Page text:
TMJ is an abbreviation for the temporomandibular joint, which is the joint that holds your upper and lower jaws together. It is a complex joint that moves your lower jaw forward and sideways smoothly. When this joint does not work correctly, the disorder is called TMD, or temporomandibular joint disorder. This condition can be caused by factors within the jaw joint (bone, disc, cartilage) or external factors (muscles of mastication, occlusion).
What are the signs of TMD?
Some of the most common TMD symptoms include
- Misalignment of the upper and lower teeth (a sudden change in the way they fit together)
- Pain when chewing or yawning
- Headaches, earaches, pressure behind the eyes
- Clicking or popping sound when you open or close your mouth
- Jaw locks in the open or closed position
- Tenderness of the jaw muscles
What are some of the causes of TMD?
Some of the most common TMD causes include
- Rheumatoid arthritis
- Autoimmune disorders
- Foreign body reactions
- Tumors or neoplastic processes
- Displaced articular discs
- Previous TMJ surgeries
- Hemifacial microsomia or other congenital deformities
How is TMD treated?
Various treatments have been developed to target the patient’s specific problem and may reduce your symptoms dramatically. After we assess your condition and complete the diagnosis, we will create a treatment plan to alleviate your symptoms.
Treatment of TMD usually consists of both nonsurgical and surgical options. Nonsurgical options are typically exhausted first. They provide the benefit of being less invasive and work in approximately 90% of patients with TMD.
These nonsurgical options include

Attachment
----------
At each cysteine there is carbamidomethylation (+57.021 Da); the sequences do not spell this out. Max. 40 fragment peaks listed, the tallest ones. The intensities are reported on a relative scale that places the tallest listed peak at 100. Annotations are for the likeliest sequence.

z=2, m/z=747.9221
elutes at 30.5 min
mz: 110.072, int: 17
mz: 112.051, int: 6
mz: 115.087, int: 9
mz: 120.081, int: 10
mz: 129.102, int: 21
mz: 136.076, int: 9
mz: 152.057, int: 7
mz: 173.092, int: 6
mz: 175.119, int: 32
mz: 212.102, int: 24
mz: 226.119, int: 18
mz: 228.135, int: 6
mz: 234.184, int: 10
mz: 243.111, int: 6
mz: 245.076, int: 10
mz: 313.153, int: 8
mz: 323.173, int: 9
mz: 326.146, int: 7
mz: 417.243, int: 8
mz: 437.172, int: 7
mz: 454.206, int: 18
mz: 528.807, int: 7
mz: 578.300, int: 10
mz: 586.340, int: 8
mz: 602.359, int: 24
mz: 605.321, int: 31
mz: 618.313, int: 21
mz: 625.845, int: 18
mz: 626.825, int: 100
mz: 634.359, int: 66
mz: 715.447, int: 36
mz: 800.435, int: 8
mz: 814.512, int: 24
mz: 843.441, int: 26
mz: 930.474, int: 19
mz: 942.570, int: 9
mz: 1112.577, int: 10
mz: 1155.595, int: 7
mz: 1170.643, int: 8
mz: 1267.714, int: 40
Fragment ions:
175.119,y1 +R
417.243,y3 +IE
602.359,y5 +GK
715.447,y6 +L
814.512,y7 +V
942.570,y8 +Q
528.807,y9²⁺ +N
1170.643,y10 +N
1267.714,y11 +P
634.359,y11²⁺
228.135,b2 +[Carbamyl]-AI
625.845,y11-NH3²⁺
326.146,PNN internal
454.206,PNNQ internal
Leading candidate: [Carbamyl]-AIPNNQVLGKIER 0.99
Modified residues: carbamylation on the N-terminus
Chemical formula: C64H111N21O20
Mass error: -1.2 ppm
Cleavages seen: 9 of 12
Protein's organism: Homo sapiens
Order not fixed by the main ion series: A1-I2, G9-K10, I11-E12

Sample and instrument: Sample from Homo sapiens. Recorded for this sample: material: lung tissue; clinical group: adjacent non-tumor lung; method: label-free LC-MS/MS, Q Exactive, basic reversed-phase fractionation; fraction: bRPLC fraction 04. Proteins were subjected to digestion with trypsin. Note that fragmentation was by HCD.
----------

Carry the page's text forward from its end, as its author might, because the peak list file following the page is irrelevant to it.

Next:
- Occlusal splint therapy
- Occlusal adjustments
- Pain relievers, muscle relaxants, and anti-inflammatory medications
- Warm, moist heat
- Physical therapy
- Diet modifications (soft, no-chew diet)
If these nonsurgical treatments prove to be ineffective, then surgical treatment may be necessary to treat TMD.
Dr. Warren will perform a thorough history and physical exam to diagnose the source of your TMD. He may also use advanced radiographic techniques such as MRI and Computed Tomography to aid in the diagnosis further.
Surgical options may include
- Arthrocentesis/Lavage of the joint space
- TMJ Arthroscopy
- Orthognathic (Jaw) surgery
- Articular disc repositioning with Mitek Anchors
- Removal of the disc and substitution with harvested muscle, cartilage, fat or fascia
- Removal of the disc and replacement with high-grade medical plastic/synthetic material
- Total joint reconstruction with ribs
- Total joint reconstruction with custom-made CAD/CAM joint prosthesis (www.tmjconcepts.com)
TMD can be extremely difficult to treat as the cause is often multifactorial. There is often more than one cause or combination of causes leading to the problems. Often correcting a functional issue in the joint, such as repositioning the disc, may or may not alleviate the symptoms. It is important to understand this before undergoing a TMJ surgery.
Dr. Warren may require the help of a pain management specialist in controlling the extent of your TMD. Often TMJ pain can be difficult to manage with TMJ surgery alone. This becomes much more important in patients with long-standing TMJ pain or TMD.
Dr. Scott Warren and his surgical team will work closely with you and your restorative dentist to devise a treatment plan that best fits you as our patient. It is our top priority to target your condition and create an appropriate treatment plan so that you experience optimal results. Please contact Brazos Oral & Facial Surgery today to make a consultation appointment.